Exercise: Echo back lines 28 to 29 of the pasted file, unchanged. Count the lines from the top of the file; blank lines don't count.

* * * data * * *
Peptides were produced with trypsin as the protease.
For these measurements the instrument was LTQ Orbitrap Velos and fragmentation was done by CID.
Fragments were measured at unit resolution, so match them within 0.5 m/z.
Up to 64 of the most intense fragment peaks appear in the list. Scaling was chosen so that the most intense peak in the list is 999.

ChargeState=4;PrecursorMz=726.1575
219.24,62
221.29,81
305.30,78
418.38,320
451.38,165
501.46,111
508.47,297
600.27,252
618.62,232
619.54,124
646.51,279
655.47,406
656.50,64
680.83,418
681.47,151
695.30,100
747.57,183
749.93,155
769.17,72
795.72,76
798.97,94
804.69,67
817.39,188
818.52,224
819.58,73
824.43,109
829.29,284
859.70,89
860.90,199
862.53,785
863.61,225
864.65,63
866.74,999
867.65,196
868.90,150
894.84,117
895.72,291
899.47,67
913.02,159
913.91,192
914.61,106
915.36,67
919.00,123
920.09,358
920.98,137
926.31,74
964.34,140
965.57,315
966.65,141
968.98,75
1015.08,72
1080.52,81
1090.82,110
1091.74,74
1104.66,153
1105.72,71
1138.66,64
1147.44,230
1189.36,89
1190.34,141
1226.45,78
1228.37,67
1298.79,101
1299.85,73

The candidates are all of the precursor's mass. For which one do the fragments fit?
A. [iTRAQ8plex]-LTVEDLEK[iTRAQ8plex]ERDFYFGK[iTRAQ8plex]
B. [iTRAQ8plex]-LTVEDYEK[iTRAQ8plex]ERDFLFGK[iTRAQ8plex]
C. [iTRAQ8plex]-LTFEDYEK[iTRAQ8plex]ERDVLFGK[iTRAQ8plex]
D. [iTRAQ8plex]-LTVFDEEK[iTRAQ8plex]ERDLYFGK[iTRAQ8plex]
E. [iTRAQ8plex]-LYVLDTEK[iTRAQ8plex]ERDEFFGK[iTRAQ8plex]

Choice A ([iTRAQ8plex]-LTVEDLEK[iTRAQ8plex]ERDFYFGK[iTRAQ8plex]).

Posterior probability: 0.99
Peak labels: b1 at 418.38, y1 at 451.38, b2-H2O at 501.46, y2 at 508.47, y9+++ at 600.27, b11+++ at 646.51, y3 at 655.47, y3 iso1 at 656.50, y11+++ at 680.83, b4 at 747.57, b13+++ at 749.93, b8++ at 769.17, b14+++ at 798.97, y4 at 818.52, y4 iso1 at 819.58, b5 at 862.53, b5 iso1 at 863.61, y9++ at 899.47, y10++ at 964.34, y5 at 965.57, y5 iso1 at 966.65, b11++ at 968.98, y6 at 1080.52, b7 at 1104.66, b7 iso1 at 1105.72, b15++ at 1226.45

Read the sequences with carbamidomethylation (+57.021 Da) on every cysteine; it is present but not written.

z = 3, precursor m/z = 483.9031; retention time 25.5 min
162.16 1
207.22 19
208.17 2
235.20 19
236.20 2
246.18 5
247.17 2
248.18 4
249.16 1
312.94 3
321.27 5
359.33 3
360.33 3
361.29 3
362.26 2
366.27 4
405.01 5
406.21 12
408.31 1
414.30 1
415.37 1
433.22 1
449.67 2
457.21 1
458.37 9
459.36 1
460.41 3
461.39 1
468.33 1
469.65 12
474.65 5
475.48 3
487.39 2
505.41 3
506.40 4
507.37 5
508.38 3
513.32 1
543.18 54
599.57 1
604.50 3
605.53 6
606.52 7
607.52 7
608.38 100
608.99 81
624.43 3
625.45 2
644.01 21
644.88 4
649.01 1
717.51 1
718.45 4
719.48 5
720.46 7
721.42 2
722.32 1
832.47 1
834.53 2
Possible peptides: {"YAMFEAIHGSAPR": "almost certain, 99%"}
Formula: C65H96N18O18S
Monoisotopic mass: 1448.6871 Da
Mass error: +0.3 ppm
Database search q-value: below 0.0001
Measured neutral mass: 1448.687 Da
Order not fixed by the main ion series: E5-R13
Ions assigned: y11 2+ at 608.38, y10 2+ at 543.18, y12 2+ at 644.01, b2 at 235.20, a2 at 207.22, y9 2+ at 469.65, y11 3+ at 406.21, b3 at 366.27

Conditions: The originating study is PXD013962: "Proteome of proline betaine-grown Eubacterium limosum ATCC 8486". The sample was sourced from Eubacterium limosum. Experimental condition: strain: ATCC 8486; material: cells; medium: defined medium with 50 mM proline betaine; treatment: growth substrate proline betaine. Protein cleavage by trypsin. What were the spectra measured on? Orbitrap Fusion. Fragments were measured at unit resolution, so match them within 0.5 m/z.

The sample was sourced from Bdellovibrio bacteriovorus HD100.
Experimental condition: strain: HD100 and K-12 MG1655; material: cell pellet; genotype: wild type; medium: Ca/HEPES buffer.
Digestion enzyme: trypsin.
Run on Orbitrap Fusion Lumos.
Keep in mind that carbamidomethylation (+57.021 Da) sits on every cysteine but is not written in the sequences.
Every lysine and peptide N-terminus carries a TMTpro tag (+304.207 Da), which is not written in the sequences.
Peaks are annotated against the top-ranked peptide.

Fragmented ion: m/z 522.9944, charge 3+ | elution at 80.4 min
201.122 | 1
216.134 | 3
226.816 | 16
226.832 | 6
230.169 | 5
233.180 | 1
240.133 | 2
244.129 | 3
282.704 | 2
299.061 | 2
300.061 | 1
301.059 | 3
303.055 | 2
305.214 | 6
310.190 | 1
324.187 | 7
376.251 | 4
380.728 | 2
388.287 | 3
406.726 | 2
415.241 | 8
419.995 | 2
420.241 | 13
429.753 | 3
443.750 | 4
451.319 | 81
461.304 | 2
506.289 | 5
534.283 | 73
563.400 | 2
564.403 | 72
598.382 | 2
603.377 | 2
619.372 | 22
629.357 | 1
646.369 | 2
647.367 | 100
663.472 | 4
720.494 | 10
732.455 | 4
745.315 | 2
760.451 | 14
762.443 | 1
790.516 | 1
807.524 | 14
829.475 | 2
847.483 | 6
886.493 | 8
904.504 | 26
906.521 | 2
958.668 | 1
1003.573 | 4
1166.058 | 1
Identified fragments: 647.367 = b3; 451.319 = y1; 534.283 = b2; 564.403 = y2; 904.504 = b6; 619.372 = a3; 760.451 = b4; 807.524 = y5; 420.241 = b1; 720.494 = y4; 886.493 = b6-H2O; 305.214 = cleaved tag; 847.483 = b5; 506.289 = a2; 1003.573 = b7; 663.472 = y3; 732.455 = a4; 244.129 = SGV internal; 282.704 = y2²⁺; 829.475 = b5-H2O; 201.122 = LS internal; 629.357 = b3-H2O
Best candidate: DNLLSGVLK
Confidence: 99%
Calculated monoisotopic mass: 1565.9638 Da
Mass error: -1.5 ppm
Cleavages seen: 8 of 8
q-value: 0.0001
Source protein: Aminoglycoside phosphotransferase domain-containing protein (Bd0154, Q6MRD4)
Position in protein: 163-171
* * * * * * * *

817.39,188
818.52,224